mau ke mana?

… is an Indonesian greeting that literally says, “Want to where?” or, idiomatically, “Where are you going?” It functions like “How are you?” in English:  a colloquial salutation that does not necessarily indicate any interest in where you are going or how you are doing. The similarly polite, indifferent response is usually “Tidak ke mana-mana” — nowhere in particular.

Titania, the chipper young Features Editor at the Jakarta Globe, walked me out of the Globe’s offices and onto the parking deck on the 9th floor of Plaza Semanggi.  “So, do you know your way around the city?”  (Incidentally, Titania has the subtlest, most effortless American accent of any Indonesian I have ever met, including those who’ve spent more than half their lives in the States.  Something about growing up with a language composed of five rich but simple vowels and only a couple of diphthongs renders Indonesians incapable of shedding their telltale archipelagic accents.  “Johnson?” is usually the bewildered response I get when I introduce myself; Indonesian has no “th” sound.  “Ohh,” they’ll say, embarrassed after several failed attempts.  “Jo-na-tan.”)

I shook my head somewhat defensively.  No, I don’t know my way around Jakarta.  Does anyone?  It is one of the most anarchic cities in the world, a cautionary tale for bright young urban planners.  Borders sprawl so chaotically and fade so gradually from skyscraperscape to rice paddy that estimates of the metropolitan area’s population can range from 12 to 18 million, depending on whom you choose to count.  Fiercely-guarded postmodern manses and rusty, pathetic hovels are separated by only a few yards of concrete and shards of glass.  The whole city is like one gigantic, overcrowded bazaar — every street corner that doesn’t have a huge, ultramodern shopping mall or a trendy “fusion” restaurant is home to someone selling fresh diced mango, clove cigarettes, celebrity gossip magazines, soda-in-a-plastic-bag-with-a-bendy-straw (save the glass bottles for a deposit!).  As Davy Linggar, painter and photographer, quipped to the Jakarta Globe, “You can survive on Rp 10 billion or Rp 1000.”  (US$1 million or $0.10.  The quote comes from a series of mini-interviews to commemorate Jakarta’s 482nd anniversary last Sunday.  If 482 seems like a strange number, consider that most Jakartans need any excuse they can get to celebrate.)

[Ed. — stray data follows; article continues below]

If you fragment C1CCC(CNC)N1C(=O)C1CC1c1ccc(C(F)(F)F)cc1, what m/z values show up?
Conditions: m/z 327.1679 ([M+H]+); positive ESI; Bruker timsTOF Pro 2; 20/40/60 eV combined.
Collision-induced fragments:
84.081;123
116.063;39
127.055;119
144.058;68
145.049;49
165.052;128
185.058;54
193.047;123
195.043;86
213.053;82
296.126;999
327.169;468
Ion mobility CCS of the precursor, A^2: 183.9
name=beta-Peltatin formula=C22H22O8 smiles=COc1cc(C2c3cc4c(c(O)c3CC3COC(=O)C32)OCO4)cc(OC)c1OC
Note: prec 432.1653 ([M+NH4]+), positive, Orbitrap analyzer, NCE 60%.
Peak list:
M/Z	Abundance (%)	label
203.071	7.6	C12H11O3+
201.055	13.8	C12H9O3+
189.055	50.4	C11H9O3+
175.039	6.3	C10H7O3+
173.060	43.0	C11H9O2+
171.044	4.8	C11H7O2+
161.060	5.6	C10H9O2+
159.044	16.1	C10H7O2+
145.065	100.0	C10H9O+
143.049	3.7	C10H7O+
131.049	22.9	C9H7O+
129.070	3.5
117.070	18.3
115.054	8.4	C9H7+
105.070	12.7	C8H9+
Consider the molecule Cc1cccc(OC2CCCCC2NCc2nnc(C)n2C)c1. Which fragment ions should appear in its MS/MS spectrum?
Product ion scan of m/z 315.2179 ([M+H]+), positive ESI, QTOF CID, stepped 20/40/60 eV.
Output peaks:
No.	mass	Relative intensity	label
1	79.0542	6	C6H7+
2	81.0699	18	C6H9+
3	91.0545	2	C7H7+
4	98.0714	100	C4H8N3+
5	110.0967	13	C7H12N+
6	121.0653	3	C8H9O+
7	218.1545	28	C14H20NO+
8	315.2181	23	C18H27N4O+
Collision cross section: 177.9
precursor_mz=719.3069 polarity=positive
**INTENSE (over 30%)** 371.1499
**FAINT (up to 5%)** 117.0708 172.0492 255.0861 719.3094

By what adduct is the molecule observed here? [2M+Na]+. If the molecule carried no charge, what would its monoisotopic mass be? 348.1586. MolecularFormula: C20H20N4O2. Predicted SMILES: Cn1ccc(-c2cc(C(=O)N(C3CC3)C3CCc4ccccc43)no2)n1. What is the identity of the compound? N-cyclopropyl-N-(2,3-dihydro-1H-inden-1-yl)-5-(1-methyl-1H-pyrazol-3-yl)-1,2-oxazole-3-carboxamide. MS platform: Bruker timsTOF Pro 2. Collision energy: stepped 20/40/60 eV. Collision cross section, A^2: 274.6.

So no, Titania.  I’m sorry to admit that I don’t know my way around Jakarta, and probably never will.  But maybe this time will be a little bit different.  This time, my first time back after three years, my first time without my parents or my brothers, my first time since leaving home for college, my first time having anything to do besides visit relatives I didn’t know existed and complain about being away from friends, my longest visit ever (eight weeks!).  I’ve been brushing up on my Bahasa and doing all my homework, all my background reading, all my research.  I know I’ll never know the city, but after a brief stint here I hope to develop a vague, cursory notion of what makes it tick, whirr, rumble, buzz, hum, whine, and roar.  It’s 4:49 a.m. — or as I have come to call it, blog o’clock.  My jet-lag is epic and the oceanic orchestra of traffic never, ever stops.  Jakarta, I don’t know you, I can’t recognize your faces or navigate your streets or read your vital signs, I’m struggling to stay afloat but the ocean is vast and the rivers are trashed and the rainy season is coming, the monsoons are coming, I’m barely treading water, I can scarcely breathe, I can scarcely even see you through the smog.

(“Yeah, neither do I,” she said with a smile.  “So what better way to get to know the city than to work at a newspaper?”)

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